Tuesday, April 25, 2017

I Can't Even

I Can't Even...

… In Public

Let me preface this article by saying that I love my friends, but my goodness can they be uncouth ruffians. I recently went out in public with a large group of compatriots and let me tell you, it was a test of patience at times. Not just patience with them, but with the public as a whole. It seems that people either don't care or don't know how to act while out and about. Fortunately I am here to remind them.

I previously wrote an article on general feasting etiquette which can be found here: I Can't Even... Social Etiquette  Please review it. It's apparent that you all need to.



This goes beyond dinner table manners though, and into the general way that we act as groups in public. I tend to focus more on how an individual can improve upon themselves, but what about how a collective can better each other?

When we gather in groups, the public's perception of you will be based off of your party as a whole. All members of your company are not weighted equally, however. The less well behaved among you will have a greater impact than than the most mannerly. (Mannerly means the one who has the best manners, not the one who looks most like a man). This is because annoying people are far more noticeable than polite ones. No one notices the family in the corner with the kids who are well behaved, but we all see the family with the screaming brats who are completely undisciplined and running amok. It is the same with ill-mannered adults. People aren't going to say “look at that fine gentleman who is sitting up straight and using a fork”, they are going to say “look at that barbaric moron who is spilling things all over and using his sleeve as a napkin.”


“But Zarine, we don't have an uncouth pleb in our group...”. Oh, yes you do. Every group has at least one, and if you don't think yours does, then it's probably you. You're dragging your whole group down with your filthy mouth, inappropriate clothing choices, and lack of decorum. Think of other people for once. Do you want your friends to be looked down upon because of your uncultured vulgarity? I think not, dear reader!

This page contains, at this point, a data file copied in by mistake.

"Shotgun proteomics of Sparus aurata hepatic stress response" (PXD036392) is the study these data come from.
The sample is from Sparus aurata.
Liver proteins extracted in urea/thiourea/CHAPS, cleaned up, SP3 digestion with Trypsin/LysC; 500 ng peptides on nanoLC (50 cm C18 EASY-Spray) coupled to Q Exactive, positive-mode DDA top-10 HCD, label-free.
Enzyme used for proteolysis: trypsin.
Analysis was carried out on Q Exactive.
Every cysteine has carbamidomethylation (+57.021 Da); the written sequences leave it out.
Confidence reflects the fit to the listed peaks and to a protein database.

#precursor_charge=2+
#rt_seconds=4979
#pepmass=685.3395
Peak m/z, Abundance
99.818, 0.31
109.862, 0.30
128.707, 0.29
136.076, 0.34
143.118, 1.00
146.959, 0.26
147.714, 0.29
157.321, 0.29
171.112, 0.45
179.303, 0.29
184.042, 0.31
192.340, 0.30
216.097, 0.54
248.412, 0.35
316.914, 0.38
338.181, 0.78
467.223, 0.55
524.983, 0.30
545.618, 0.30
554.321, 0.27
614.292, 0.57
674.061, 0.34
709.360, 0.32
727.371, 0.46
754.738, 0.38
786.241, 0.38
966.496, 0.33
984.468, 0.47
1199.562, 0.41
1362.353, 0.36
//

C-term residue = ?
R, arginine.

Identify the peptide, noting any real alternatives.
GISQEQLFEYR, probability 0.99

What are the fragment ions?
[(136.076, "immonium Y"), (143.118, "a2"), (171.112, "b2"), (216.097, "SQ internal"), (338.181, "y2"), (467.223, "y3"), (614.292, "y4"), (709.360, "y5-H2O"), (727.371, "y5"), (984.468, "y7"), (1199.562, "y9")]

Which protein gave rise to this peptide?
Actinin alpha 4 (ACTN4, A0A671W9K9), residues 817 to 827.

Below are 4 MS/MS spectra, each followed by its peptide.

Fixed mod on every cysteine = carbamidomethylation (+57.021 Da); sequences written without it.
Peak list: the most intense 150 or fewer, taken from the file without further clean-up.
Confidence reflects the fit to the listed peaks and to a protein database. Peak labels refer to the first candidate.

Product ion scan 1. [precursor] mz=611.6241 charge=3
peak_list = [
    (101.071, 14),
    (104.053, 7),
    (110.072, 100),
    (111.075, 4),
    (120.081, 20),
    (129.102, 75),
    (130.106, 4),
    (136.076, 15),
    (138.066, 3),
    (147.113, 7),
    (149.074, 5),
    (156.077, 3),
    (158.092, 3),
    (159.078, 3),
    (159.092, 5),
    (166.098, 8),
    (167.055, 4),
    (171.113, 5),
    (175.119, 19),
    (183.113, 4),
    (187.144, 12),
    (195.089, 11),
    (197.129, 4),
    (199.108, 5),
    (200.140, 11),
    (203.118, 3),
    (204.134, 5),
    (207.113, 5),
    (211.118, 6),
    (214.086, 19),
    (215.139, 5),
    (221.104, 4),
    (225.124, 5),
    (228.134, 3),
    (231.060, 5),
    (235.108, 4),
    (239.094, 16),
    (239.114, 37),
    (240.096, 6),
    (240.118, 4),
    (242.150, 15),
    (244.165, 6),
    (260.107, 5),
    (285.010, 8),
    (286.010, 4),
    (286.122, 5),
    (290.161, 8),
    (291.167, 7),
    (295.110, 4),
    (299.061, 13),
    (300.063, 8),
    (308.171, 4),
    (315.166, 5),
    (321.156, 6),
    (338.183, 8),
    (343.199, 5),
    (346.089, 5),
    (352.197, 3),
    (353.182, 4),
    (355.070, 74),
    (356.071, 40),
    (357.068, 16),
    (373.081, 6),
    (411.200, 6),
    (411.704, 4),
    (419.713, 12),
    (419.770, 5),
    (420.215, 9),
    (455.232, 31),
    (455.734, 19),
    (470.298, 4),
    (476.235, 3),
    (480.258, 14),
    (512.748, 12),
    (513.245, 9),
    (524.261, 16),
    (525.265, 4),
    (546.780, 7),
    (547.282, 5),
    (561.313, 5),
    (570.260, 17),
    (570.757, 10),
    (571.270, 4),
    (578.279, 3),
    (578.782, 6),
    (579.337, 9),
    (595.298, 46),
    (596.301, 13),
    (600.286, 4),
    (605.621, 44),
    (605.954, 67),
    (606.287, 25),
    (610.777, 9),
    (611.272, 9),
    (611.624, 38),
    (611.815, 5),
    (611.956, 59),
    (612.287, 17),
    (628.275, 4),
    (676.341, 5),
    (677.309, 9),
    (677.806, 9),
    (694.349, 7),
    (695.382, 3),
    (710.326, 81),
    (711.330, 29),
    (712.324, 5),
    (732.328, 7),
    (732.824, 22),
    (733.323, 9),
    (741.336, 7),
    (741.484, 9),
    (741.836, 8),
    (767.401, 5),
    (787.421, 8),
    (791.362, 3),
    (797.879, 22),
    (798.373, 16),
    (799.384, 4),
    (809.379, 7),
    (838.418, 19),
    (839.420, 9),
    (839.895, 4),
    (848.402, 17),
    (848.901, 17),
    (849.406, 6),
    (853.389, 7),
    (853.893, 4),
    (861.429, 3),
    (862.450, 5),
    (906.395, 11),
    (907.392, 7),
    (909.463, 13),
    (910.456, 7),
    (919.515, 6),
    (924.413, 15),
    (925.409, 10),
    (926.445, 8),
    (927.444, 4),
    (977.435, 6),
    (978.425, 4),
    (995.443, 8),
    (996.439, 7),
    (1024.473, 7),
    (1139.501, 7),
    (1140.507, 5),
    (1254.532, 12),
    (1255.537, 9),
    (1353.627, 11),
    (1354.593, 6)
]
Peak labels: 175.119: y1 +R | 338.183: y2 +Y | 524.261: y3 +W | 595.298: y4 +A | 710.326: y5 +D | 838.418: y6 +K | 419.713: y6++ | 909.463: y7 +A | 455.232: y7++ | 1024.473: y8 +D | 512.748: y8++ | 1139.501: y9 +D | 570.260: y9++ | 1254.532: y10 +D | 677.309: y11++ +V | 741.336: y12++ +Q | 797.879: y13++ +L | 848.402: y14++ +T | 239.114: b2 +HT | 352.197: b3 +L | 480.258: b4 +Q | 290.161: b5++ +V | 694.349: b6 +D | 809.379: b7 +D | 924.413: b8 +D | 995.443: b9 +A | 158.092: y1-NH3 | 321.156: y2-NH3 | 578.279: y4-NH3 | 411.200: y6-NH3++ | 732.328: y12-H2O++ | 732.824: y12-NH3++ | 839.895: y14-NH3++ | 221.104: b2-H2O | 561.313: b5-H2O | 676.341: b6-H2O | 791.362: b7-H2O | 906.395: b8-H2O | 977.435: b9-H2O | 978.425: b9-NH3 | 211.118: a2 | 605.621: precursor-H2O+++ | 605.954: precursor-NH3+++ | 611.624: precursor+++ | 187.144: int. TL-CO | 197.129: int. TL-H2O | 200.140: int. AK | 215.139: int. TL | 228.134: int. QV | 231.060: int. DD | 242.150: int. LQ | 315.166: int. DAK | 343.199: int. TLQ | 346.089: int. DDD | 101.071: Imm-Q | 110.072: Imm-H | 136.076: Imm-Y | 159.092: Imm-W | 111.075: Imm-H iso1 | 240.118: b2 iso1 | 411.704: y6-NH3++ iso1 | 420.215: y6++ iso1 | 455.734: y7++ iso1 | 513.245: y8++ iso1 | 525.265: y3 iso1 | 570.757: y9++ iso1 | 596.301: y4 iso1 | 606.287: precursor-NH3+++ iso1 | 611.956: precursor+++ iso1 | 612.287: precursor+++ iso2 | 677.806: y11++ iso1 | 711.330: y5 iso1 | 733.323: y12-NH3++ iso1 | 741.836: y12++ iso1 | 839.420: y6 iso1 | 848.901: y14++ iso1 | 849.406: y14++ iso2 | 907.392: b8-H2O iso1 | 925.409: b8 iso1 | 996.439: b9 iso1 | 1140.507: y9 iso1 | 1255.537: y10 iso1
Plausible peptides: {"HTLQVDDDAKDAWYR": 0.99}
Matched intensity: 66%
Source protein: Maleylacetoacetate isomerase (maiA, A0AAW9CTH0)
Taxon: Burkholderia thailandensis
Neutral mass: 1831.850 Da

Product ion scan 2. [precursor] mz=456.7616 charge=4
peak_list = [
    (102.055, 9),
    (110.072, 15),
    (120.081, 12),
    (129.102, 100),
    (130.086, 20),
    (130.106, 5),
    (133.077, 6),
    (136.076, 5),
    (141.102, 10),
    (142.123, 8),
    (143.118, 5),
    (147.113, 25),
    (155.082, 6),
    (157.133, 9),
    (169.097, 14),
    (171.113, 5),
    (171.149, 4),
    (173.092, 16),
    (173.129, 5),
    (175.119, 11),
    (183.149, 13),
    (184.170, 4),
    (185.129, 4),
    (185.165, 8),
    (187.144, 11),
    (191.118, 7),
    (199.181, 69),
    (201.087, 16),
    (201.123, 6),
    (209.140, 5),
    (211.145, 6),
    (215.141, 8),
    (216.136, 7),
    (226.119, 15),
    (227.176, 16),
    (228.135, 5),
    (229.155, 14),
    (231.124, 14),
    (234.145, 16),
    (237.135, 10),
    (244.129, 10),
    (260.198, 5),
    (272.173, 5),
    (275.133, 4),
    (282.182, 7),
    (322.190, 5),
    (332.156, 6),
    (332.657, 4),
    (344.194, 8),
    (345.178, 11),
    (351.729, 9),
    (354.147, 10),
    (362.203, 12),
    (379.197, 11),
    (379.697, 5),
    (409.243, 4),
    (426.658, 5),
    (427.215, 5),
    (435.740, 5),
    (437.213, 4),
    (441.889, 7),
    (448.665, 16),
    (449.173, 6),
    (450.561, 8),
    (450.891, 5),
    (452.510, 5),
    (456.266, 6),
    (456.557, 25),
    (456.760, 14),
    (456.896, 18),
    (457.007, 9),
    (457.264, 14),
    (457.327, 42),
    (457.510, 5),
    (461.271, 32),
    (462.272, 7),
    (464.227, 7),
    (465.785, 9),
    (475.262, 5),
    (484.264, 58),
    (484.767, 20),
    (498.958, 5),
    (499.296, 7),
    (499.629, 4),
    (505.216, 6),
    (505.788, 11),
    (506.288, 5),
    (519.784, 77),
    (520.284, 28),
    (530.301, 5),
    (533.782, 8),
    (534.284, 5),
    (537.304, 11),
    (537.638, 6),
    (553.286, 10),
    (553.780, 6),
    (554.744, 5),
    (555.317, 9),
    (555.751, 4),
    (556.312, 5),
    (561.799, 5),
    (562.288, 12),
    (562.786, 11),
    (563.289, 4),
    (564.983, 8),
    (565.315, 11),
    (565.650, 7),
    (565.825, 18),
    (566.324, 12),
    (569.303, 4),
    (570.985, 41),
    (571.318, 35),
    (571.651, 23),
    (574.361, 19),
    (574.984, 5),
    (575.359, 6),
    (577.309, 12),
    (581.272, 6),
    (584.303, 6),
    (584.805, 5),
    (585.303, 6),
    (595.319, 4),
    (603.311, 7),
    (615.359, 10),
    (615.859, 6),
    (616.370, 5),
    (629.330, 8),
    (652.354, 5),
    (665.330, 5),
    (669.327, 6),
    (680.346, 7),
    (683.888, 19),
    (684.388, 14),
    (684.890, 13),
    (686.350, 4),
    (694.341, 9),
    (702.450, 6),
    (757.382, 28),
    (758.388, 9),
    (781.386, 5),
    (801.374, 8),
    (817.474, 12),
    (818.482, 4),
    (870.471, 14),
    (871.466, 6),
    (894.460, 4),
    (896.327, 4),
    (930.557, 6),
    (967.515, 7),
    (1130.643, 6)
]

Groups of friends don't exist to tear each other down, but rather to build each other up, or so I am told. If that is the case, then start doing it. You may not be meaning to disgrace the group with your actions, but intent is not really what is important here. If you are one of the more respectable people in your group and you sit and stew while your friends tarnish your good reputation then you are not helping either. You need to work together to bring the whole group to a more civilized position. If someone is humiliating your gathering, say something to them, preferably in a productive manner that will help rather than hinder your goal. If you are the problem, the first step is admitting it, realizing you need help and accepting it.


I know that I used my own friends as a point of departure, but really they are not all that bad. Over the years, we have all grown into responsible adults and have helped each other come to a place of respectability. We all have to elbow each other now and then to remind us where we are, apologize to servants for someone having a bad day and being rude, hand someone a napkin, or clean up a friend's mess (See: I Can't Even... Be the Sober Friend). It's part of being on a team or in a group. You look out for each other. My friends let me use them to make valid points on Tuesdays, but they are becoming less of an example as they are more influenced by myself and others who are more socially refined. And even I had to become cultured at some point, and it certainly didn't happen on a pirate ship or living with Trent. So if you think you cannot change yourself or your social circle's public perception you're wrong. You can. It takes some work, but aren't your friends worth it?

See you next Tuesday.



Zarine is the proprietor and Madam at Alchimia Lupanar, a magic marshal approved practitioner of medicine, an award winning author, and has 36 years of experience in giving her unsolicited opinion.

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